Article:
When Lagafua cleared the land, according to his testimony, he followed Samoan custom and claimed the land as Sialega property since he was living in that family and a member of it through his marriage to Lina. He did not claim the land as his individually owned property.

            Samoans acquired title to their lands by first occupancy coupled with a claim of ownership. In the case of Soliai v. Lagafua, No.5-1949 (H.C. of Am. Samoa) we said: “Occupation coupled with a claim of ownership will establish ownership to what was bush land before occupation. See 2 Blackstone 8.” The view that the occupant who first takes possession of land with the intention of having it as his own thereby becomes the owner of it is approved in Maine’s Ancient Law (3rd Am.Ed.) at p. 238. The doctrine of acquisition of original title by the first occupant with a claim of ownership has been approved by this Court in the case of Faataliga v. Fano, No.80-1948 (H.C. of Am. Samoa) and a number of other cases. In the case of Leasiolagi v. Fao, No.12-1949 (H.C. of Am. Samoa) we said “…it was the custom for the matai and members of his family clearing bush land and occupying it to claim it [3ASR175] as communal family land and not as the individually owned land of either the matai or the family members occupying it.”

            We think the weight of the evidence is clearly to the effect that this land was cleared from the bush by members of the Sialega Family acting under the authority of its matai; that it has never been occupied by anyone other than Sialega Family members (excepting that a part of it, as heretofore stated, is now occupied, through permission of Lina, by a Tokelau islander who is married to a Sialega woman) under a claim of communal ownership by the Sialega Family in accordance with well known and ancient Samoan custom as to land ownership.

            True, Mauga S. P. introduced in evidence a document purporting to be signed by Lina admitting that her occupancy of Avau was first through permission of Moimoi and after his death through permission from Mauga SP. She denied her purported signature to the document under oath.

            Even if her signature be genuine, since the document was obviously not written by her but was prepared by Mauga for her signature and in view of the other circumstances surrounding its alleged signing by Lina, we think that it does not state true facts as to how she came to occupy the land. Her blood father was a Sialega and we are convinced by the evidence as a whole that her occupancy was and has always been through the permission of the Sialega, and not through the permission of either Moimoi or Mauga S. P.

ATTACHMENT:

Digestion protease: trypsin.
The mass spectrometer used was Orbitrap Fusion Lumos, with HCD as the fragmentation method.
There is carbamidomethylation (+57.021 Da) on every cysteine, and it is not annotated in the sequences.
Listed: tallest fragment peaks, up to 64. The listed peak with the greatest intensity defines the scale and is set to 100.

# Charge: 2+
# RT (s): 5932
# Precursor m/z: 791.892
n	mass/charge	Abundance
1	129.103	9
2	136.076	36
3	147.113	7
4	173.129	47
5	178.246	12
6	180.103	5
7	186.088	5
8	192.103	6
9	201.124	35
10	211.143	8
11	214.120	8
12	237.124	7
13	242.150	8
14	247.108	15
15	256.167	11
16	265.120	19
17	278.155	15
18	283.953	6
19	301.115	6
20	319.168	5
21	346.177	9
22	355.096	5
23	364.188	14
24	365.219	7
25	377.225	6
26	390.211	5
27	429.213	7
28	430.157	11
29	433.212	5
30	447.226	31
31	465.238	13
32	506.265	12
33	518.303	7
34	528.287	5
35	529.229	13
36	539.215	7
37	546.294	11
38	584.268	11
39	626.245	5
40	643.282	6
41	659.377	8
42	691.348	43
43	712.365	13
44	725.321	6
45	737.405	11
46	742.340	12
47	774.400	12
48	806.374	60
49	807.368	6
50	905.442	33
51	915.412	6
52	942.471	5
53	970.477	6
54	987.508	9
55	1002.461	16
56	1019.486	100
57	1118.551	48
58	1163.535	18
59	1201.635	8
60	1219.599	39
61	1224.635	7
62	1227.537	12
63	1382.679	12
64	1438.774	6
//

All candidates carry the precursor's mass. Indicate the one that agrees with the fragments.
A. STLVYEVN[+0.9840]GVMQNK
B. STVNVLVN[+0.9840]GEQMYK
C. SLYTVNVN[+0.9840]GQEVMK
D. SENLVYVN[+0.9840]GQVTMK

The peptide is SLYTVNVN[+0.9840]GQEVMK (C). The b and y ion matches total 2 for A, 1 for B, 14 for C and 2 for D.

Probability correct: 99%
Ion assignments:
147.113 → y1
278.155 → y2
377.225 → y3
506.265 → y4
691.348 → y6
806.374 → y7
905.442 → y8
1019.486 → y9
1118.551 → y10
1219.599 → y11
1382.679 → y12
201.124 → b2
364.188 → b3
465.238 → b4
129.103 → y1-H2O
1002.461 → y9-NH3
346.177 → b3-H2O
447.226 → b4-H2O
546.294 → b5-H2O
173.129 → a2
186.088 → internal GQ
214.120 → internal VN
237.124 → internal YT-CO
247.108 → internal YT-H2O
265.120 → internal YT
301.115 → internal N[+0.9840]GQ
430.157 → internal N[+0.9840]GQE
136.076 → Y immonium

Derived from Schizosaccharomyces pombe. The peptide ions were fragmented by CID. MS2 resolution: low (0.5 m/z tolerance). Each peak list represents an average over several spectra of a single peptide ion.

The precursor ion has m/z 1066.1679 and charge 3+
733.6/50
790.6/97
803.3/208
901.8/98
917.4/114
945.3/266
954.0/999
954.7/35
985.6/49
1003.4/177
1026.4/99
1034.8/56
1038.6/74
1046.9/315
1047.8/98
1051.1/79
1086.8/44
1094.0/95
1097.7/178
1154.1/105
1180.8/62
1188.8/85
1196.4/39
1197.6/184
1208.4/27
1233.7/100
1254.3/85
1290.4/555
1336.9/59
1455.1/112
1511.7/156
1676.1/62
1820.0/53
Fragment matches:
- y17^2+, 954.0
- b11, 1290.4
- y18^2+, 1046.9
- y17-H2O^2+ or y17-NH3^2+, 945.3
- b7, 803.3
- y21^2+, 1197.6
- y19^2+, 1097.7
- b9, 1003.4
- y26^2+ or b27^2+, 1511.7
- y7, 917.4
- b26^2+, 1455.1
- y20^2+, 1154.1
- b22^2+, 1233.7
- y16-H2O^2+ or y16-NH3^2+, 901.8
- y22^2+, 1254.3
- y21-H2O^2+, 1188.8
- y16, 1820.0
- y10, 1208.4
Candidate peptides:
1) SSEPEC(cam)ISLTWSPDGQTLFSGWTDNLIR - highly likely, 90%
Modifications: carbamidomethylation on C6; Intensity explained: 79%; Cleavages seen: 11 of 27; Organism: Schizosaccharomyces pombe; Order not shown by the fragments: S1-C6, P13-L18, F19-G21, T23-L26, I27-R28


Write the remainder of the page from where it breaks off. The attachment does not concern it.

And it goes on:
Mauga surveyed and offered for registration only a small part-a rectangular piece 60 feet by 80 feet-of Avau, yet he claims to own all of it. Why would a man survey only a small part of an entire tract owned by him and offer that part for registration, neglecting the remainder? This peculiar circumstance, when we consider all of the testimony, further convinces us that Mauga S. P. is [3ASR176] not the owner of the land he offered for registration. On the other hand we are convinced from the evidence as a whole that it is the communal family land of the Sialega Family of Nu’uuli. The evidence clearly preponderates in favor of this view and we so find.




            Accordingly, it is ORDERED, ADJUDGED and DECREED that the land Avau, as shown on the survey* accompanying Mauga S. P.’s application to register it as his individually owned property, shall be registered as the communal family land of the Sialega Family of Nu’uuli.

            The Registrar of Titles will be advised of this decree.

            Since Mauga S. P. paid for the survey and his expenditure therefor will inure to the benefit of the Sialega Family, we think it just that the costs be taxed to the objectors rather than to him.

            Accordingly, costs in the total sum of $30.00 are hereby assessed against Lagafua Laisene and Uaea, $15.00 to be paid by each of them within 30 days.




* NOTE: Survey was made on May 1, 1954. Magnetic North is shown on survey.